Esoteric Antenna 2015
Live document of 2013 tour conceptualizes the band’s epic aspect and shifts the collective’s balance.
Dark extravaganza of VdGG’s albums has always been hard to reproduce on-stage, which never deterred this intrepid unit from taking their menace to the audience and, given that triangle is the strongest shape, the current trio decided to go for broke with the things they hadn’t done for a long time, if at all. That’s what “Merlin Atmos” is about (at least, the regular edition of it, while the limited one, in digipak, has 70 additional minutes not for the faint of heart) where their most recent outing, 2011’s "A Grounding In Numbers", is represented by a single track, while two of the six pieces on display come from 1998’s “Trisector,” the ensemble’s first in a reduced format, and two more from Peter Hammill’s solo lore. The question is, then, whether Hugh Banton and Guy Evans are reduced to his accompanists now.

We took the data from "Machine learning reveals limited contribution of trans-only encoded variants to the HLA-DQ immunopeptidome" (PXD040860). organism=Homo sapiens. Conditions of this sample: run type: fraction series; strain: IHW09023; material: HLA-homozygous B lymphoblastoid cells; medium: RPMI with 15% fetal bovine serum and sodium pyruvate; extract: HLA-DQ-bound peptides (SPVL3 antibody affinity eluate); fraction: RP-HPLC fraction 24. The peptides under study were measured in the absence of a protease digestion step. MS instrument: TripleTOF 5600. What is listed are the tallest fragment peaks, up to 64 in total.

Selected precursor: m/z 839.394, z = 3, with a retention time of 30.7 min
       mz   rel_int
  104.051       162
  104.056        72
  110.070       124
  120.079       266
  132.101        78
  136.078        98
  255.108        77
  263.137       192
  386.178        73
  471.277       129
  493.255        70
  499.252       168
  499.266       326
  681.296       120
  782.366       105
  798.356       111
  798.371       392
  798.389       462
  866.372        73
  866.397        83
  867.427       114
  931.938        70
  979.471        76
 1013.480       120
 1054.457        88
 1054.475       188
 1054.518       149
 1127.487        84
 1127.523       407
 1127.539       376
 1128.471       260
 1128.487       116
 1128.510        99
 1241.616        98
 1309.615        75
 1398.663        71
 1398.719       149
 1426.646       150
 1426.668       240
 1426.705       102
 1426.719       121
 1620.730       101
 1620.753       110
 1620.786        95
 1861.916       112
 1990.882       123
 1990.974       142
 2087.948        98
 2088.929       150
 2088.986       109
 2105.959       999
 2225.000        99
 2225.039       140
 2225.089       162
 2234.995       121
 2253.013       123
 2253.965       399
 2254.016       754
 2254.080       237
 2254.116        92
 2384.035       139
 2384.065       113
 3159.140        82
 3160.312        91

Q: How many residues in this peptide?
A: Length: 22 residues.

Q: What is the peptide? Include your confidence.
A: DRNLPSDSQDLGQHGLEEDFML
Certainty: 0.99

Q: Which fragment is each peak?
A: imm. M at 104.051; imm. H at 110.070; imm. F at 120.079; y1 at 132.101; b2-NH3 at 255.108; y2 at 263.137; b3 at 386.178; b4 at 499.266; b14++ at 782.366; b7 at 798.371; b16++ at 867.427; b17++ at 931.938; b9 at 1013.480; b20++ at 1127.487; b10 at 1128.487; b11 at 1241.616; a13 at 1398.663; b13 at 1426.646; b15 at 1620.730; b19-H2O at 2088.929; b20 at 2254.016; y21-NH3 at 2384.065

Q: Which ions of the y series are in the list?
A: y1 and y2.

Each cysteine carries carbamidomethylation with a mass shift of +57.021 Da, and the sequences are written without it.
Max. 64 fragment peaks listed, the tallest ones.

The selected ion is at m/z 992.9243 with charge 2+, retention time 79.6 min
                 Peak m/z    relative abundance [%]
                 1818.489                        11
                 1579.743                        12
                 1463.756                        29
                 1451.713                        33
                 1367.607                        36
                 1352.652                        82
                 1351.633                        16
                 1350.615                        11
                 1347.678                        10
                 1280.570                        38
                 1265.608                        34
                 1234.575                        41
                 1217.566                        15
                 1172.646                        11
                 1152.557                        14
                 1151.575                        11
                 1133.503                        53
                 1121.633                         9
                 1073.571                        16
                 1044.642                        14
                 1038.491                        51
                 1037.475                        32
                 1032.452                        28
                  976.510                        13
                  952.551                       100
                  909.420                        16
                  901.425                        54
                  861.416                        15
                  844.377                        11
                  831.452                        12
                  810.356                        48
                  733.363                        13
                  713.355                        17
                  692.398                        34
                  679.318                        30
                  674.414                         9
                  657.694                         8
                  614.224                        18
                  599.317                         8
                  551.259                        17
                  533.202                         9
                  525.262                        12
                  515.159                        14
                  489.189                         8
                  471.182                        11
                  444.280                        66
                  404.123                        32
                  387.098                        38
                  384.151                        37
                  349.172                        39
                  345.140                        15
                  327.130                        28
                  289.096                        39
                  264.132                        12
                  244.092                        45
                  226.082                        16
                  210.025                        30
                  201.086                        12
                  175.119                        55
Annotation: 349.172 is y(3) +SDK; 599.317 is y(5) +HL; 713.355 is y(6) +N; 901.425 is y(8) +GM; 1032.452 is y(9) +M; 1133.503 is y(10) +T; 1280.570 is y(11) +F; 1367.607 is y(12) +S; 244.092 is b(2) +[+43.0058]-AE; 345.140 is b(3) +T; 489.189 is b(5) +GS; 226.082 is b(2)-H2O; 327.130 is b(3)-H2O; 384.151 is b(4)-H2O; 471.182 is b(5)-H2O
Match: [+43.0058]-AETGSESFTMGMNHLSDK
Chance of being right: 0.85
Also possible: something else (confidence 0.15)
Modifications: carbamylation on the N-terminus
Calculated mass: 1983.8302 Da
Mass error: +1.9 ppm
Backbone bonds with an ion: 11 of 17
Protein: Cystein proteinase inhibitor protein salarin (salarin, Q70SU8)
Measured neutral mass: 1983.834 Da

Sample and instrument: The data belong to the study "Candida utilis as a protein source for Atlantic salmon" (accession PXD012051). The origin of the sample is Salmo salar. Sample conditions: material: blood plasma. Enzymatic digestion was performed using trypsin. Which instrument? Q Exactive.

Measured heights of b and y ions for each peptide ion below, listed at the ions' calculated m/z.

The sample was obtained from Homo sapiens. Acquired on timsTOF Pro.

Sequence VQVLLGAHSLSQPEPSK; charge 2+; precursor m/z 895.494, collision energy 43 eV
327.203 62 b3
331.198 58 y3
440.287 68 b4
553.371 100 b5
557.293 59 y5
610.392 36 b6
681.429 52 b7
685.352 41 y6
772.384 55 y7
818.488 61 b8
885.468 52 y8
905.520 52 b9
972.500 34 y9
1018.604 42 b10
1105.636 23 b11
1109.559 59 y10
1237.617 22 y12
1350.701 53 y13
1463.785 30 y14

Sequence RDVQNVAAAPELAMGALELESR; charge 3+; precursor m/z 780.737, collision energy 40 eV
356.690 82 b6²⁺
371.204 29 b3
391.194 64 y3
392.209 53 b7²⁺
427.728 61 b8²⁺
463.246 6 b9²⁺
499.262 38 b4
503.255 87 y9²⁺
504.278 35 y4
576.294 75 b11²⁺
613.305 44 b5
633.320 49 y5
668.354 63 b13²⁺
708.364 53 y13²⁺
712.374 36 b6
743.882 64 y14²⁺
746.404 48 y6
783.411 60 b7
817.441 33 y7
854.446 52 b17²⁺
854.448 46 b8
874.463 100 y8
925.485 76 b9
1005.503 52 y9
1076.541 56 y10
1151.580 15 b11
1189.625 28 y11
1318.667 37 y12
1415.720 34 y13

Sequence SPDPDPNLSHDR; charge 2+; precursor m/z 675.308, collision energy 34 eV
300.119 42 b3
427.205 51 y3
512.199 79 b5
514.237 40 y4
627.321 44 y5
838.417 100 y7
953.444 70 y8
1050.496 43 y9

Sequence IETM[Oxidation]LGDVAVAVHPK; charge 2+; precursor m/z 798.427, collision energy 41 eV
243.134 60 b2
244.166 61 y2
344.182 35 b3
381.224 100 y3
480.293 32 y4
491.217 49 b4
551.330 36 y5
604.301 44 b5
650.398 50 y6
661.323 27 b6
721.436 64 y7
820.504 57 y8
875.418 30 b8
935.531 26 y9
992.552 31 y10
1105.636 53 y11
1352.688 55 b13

And the answer would be a resounding “No”: it’s the organist and drummer who anchor their leader’s personal “Flight” – delivered here in its gloomy entirety yet devoid of the erstwhile guitar carcass, with the singer’s sat at the piano as if to tilt the performance towards a church-chamber solemnity and, the absence of former sharpness, emboss the composition’s dramatic edge, especially in the still rocking middle section. This epic is overshadowed, though, by the wholeness of “A Plague Of Lighthouse Keeper” which largely updates its rare performance back in the ’70s, like a live in studio one. Stripped of a multi-voice, theatrical approach and lower in vocal tone, the masterpiece comes off more monolithic, if more life-affirming.
Yet it takes “Bunsho,” a new addition to the VdGG canon to stitch together their past to the present with a vibrant, harmonic sway of a pseudo-operatic, truly progressive in its tight interplay, intent. Still, it’s “Lifetime” that snaps the mood out of the doom waters adding a fresh electric axe charge from Hammill and cymbals ripple courtesy of the tamed Evans to the preaching, before “All That Before” bares the band’s dynamics in full and lets their raging riffs loose for Bunton’s Hammond to run wild. The same roar turns celestial when it leads into the hellish “Gog” only to raise such a contradiction to the echoing heights the trio’s younger selves weren’t capable of, and here lies a perfect validation of their tapping into the classic source of art energy: the forgotten glory hides a fountain of youth.